Here’s some more information on each event, feel free to decide how much you want to give over to your students, taking into account whether or not they have prior familiarity with Zionist history.

10+ Key Events in Zionist History: An annotated list

  1. 1897: First Zionist Congress

Called by Theodor Herzl as a Parliament for those in sympathy with the implementation of Zionist goals, the congress included some 200 participants from 17 countries.

The main items on the agenda were the presentation of Herzl’s plans, the establishment of the World Zionist Organization and the declaration of Zionism’s goals-the Basel program.

“Zionism seeks to establish a home for the Jewish people in Eretz ­Israel secured under public law. The Congress contemplates the following means to the attainment of this end:

  1. The promotion by appropriate means of the settlement in Eretz-Israel of Jewish farmers, artisans, and manufacturers.
  2. The organization and uniting of the whole of Jewry by means of appropriate institutions, both local and international, in accordance with the laws of each country.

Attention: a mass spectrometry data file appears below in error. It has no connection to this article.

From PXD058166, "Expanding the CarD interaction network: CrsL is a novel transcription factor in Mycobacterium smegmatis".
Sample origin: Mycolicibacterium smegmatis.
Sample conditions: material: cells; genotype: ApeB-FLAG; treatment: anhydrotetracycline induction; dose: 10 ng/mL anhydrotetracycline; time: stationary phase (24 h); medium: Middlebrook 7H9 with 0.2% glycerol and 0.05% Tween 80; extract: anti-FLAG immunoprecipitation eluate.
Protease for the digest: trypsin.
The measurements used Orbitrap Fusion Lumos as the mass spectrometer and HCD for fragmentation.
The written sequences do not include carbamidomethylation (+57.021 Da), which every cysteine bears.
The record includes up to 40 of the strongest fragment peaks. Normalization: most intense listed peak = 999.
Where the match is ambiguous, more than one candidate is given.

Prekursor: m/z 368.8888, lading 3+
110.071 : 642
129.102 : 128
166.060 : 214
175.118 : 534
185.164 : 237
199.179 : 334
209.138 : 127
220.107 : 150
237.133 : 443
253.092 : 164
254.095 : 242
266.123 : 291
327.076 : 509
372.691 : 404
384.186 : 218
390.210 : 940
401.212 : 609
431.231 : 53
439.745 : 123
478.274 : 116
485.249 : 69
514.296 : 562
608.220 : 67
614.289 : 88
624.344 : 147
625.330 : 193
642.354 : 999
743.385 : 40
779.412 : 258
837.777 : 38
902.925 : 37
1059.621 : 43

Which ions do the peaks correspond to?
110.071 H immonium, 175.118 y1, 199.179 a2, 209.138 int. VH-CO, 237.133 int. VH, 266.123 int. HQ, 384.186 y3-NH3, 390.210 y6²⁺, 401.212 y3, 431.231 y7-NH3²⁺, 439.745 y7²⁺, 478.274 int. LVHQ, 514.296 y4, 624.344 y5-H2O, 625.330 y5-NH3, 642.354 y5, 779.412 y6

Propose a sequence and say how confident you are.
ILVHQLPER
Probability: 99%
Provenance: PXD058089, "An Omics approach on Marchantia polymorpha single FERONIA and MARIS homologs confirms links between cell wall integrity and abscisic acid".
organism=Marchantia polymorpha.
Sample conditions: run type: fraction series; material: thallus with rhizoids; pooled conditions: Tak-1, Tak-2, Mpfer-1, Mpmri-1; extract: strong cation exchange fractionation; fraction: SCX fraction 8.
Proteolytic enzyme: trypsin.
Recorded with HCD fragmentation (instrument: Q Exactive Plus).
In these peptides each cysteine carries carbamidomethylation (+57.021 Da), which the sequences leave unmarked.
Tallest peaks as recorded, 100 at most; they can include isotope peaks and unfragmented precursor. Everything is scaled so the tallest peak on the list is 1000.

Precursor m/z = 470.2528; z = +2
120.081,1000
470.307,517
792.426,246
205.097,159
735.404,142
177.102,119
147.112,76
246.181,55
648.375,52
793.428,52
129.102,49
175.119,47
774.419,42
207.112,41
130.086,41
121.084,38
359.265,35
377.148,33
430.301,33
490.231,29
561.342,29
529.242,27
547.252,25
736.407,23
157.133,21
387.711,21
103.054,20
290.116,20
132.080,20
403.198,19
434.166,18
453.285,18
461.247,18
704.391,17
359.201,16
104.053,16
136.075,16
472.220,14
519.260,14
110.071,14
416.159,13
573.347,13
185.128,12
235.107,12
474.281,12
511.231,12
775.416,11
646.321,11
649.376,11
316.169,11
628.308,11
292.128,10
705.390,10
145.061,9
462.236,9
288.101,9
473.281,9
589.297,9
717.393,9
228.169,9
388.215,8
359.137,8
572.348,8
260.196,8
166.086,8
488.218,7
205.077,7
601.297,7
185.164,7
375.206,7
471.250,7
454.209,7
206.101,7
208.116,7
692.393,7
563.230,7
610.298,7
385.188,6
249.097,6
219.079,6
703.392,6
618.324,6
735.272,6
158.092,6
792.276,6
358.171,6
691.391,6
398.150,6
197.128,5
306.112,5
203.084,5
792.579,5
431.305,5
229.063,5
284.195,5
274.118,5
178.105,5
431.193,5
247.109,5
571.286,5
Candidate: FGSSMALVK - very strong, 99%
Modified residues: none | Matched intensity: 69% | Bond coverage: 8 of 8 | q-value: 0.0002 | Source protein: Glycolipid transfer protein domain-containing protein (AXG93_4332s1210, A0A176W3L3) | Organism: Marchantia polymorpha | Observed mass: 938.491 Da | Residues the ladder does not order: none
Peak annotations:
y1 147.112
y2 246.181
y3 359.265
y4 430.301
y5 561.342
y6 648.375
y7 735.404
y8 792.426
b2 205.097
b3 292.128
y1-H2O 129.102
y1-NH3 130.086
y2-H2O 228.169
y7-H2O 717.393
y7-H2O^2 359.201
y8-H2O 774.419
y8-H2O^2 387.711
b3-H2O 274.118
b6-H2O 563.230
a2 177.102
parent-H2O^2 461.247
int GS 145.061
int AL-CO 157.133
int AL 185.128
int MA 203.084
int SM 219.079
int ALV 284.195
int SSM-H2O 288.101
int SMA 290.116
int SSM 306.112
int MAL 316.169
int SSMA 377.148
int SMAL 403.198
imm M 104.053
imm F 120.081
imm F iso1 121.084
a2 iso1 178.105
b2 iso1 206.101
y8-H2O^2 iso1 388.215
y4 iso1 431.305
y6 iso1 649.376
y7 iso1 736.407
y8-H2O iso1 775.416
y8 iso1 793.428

3. The strengthening and fostering of Jewish national sentiment and national consciousness.
  4. Preparatory steps toward obtaining the consent of governments, where necessary, in order to reach the goals of Zionism.”

At the Congress, Herzl was elected President of the Zionist Organization and Max Nordau one of three Vice-Presidents. HaTikva was established as the official anthem of the Zionist Organization. Thereafter, the Zionist Congress met every year (1897­-1901), then every second year (1903-1913, 1921-1939). Since the Second World War, meetings have been held approximately every four years.

  1. 1905: the 7th Zionist Congress

At the Sixth Zionist Congress in 1903, Herzl proposed the British Uganda Program as a temporary refuge for Jews in Russia in immediate danger. By a vote of 295-178 it was decided to send an expedition (“investigatory commission”) to examine the territory proposed.

While Herzl made it clear that this program would not affect the ultimate aim of Zionism, a Jewish entity in the Land of Israel, the proposal aroused a storm at the Congress and nearly led to a split in the Zionist movement. The Jewish Territorialist Organization (ITO) was formed as a result of the unification of various groups who had supported Herzl’s Uganda proposals during the period 1903-1905.